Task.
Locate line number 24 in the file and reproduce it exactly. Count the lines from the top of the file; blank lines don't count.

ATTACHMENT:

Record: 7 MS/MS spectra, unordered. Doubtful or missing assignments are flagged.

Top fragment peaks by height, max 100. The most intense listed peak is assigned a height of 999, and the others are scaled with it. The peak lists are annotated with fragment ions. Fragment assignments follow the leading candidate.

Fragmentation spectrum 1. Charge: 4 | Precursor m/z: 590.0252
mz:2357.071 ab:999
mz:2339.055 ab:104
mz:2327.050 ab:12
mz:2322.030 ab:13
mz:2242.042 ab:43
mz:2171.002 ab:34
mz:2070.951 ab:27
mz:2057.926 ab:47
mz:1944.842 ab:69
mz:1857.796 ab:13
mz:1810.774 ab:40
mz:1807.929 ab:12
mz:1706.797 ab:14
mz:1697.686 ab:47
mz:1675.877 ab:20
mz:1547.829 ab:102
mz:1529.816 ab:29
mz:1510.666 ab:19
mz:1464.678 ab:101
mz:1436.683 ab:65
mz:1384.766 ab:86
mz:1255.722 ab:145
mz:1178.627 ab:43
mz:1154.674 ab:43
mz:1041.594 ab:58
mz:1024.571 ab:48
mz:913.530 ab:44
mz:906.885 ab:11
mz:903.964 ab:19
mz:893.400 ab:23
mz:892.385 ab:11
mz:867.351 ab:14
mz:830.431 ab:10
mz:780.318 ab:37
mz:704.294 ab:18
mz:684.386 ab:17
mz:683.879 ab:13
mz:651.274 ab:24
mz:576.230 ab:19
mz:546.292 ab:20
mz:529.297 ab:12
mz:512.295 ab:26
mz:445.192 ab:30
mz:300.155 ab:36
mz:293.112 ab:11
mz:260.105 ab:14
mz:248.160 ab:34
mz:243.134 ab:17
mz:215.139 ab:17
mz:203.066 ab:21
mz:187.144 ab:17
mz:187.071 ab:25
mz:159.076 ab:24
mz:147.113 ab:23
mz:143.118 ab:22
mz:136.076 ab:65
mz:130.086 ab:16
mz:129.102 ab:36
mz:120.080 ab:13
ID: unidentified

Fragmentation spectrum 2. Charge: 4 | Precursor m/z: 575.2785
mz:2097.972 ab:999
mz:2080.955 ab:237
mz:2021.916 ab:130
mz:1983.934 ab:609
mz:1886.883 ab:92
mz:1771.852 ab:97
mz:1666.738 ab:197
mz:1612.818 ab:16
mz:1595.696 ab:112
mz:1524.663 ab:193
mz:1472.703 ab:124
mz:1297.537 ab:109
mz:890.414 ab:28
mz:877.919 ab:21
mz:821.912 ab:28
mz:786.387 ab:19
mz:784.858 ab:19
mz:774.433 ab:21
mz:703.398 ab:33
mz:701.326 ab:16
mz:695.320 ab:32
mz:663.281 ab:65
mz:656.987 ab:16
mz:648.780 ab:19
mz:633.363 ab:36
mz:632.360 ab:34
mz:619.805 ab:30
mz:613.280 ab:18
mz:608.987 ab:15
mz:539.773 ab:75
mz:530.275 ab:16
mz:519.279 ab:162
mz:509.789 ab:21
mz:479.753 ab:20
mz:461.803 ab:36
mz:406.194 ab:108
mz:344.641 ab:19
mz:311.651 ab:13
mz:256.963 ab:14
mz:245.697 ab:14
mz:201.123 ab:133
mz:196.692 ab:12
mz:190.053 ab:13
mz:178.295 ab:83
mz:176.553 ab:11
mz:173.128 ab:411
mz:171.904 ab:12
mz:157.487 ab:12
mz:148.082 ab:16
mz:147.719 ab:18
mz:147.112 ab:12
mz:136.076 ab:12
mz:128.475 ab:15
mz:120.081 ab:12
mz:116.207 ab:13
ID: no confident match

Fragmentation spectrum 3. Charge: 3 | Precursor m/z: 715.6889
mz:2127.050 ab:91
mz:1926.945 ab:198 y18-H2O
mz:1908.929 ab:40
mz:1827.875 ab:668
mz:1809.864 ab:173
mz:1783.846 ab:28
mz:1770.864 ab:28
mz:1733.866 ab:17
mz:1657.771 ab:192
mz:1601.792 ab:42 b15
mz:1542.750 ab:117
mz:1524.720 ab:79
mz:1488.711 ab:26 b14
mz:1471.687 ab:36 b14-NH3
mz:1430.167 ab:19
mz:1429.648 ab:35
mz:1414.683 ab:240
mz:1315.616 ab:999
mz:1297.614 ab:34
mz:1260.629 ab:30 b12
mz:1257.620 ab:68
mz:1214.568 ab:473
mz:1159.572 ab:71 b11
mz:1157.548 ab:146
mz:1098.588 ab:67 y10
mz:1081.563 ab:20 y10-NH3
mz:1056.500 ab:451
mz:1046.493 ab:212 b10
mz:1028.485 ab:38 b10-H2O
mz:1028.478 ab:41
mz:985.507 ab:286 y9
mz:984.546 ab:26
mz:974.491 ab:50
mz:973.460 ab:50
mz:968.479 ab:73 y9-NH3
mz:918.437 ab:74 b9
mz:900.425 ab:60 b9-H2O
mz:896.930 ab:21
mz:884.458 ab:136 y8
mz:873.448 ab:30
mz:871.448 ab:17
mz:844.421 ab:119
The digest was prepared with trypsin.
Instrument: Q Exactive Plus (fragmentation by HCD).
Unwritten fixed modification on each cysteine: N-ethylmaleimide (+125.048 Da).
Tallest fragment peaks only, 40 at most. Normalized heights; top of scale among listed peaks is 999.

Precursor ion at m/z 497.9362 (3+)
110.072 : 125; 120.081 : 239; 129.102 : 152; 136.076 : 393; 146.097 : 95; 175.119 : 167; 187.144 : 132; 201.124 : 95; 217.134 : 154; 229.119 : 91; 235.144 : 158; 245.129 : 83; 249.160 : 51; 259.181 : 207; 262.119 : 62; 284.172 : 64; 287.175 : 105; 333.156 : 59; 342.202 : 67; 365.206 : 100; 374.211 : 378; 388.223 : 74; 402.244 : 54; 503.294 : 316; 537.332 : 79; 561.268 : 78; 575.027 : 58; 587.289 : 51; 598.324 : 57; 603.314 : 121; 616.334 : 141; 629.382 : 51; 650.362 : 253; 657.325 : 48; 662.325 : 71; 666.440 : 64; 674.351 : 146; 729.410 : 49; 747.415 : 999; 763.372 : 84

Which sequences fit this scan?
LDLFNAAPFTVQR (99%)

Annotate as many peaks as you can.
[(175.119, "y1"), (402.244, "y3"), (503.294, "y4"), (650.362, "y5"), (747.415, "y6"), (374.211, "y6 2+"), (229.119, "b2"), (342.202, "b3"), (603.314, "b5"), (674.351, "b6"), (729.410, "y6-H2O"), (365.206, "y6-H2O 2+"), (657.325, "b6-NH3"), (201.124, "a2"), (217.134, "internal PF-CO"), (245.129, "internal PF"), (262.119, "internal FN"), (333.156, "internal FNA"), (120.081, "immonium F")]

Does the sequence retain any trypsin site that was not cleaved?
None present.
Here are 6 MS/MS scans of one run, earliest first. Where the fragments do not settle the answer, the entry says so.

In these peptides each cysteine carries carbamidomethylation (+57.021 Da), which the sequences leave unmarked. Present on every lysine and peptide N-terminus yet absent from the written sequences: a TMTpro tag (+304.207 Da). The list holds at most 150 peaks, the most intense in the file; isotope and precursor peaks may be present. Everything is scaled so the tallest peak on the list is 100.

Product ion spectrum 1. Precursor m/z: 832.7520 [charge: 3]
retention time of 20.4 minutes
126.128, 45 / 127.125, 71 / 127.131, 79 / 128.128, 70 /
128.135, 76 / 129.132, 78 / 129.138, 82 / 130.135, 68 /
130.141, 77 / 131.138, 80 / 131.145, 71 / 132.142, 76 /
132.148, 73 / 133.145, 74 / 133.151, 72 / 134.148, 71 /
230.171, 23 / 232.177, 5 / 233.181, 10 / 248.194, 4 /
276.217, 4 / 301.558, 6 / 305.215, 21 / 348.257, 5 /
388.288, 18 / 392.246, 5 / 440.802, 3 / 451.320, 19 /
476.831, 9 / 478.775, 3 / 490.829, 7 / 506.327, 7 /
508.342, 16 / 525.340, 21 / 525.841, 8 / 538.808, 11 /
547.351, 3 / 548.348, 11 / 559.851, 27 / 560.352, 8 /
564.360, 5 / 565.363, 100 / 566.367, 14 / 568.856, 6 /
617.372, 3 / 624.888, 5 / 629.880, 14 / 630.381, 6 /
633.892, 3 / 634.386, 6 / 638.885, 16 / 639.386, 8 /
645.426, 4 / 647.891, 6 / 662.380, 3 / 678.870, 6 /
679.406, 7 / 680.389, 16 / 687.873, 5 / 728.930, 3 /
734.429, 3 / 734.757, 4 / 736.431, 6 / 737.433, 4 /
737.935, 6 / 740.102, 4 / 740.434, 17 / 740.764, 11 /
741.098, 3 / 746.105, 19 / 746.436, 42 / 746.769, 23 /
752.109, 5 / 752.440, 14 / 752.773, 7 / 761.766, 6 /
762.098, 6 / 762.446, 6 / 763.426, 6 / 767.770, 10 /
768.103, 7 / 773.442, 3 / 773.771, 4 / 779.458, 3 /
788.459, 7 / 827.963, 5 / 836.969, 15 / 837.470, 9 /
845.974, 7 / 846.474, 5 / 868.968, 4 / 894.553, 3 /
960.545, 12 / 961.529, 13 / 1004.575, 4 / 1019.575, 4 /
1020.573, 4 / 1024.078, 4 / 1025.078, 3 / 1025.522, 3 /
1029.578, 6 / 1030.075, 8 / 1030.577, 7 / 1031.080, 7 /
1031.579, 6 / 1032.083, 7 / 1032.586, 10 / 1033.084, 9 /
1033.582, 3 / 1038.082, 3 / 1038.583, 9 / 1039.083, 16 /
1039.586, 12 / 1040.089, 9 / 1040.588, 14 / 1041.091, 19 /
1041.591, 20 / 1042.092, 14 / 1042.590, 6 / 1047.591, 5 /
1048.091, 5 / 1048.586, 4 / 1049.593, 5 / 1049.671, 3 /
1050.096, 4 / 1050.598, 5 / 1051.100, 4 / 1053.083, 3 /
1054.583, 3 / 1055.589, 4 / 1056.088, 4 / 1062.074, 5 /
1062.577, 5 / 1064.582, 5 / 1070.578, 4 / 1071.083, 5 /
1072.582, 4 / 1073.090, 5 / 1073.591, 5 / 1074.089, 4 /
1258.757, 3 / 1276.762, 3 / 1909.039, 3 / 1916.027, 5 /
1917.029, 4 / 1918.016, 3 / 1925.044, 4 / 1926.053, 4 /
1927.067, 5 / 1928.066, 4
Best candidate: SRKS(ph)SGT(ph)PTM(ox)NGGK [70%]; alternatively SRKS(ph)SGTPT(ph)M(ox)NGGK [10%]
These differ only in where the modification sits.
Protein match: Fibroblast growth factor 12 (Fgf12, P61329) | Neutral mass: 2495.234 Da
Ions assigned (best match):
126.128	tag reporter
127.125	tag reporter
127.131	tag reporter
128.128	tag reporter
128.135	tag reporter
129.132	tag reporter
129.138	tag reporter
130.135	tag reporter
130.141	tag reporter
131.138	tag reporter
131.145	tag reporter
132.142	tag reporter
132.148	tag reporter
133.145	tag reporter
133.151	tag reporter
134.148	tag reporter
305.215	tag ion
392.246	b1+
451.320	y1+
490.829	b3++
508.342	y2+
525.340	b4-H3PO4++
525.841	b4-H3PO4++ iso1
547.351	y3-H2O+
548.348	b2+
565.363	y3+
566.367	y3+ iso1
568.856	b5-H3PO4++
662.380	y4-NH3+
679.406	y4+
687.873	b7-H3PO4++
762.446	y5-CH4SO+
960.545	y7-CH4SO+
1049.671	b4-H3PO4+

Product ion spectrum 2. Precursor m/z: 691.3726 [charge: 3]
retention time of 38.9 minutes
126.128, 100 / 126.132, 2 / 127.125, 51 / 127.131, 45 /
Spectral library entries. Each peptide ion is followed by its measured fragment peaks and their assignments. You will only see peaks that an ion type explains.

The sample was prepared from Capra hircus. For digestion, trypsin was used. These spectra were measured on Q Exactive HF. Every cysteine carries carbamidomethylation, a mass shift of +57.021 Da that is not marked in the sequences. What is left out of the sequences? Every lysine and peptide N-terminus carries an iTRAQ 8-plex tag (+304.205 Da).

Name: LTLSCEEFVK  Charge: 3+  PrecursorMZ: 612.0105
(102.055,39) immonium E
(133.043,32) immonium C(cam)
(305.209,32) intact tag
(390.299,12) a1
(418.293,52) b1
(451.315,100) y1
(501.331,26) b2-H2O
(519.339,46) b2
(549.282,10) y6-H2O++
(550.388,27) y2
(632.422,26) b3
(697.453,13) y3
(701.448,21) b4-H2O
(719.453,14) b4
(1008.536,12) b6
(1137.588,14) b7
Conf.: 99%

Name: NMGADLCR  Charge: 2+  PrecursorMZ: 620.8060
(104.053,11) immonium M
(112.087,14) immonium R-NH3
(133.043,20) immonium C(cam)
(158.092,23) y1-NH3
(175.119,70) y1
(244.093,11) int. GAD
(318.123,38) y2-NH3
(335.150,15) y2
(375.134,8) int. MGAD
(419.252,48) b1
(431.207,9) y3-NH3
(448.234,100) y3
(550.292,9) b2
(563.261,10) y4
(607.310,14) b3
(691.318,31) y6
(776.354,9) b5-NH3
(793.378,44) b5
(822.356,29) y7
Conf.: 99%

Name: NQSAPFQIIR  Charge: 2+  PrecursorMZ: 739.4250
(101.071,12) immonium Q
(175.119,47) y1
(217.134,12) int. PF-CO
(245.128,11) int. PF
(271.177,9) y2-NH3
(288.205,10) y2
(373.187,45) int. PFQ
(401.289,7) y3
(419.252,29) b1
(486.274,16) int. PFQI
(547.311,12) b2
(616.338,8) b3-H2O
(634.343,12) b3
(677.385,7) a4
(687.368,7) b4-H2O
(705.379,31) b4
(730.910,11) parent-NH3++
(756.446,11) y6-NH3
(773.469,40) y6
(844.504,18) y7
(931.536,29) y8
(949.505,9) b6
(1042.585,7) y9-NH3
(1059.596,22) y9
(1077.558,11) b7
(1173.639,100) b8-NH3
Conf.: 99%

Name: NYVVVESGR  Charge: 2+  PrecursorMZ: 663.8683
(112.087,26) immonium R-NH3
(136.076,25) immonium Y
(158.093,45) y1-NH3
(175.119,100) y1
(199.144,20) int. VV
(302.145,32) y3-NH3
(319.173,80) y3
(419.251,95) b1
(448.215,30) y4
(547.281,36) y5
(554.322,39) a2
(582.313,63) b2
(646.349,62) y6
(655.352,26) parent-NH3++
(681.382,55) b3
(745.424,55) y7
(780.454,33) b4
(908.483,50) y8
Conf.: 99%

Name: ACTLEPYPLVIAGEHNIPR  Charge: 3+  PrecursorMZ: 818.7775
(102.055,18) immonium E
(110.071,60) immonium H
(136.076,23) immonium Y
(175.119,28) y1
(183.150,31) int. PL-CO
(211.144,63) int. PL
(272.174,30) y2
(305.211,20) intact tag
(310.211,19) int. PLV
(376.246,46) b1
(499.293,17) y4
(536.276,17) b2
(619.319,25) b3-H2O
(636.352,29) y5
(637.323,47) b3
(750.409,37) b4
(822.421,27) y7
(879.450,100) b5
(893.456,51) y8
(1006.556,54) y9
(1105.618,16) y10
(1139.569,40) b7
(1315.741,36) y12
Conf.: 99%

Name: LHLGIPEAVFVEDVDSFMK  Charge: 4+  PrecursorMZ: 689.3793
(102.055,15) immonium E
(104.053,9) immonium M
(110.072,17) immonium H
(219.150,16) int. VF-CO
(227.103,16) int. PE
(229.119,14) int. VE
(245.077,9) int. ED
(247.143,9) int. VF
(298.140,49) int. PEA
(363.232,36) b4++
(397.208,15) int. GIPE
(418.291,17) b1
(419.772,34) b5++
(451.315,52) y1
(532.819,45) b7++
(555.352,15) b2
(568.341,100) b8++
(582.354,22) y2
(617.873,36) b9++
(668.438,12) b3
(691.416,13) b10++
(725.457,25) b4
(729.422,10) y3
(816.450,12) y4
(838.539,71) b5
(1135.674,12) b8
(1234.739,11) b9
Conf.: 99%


mz:1384.766 ab:86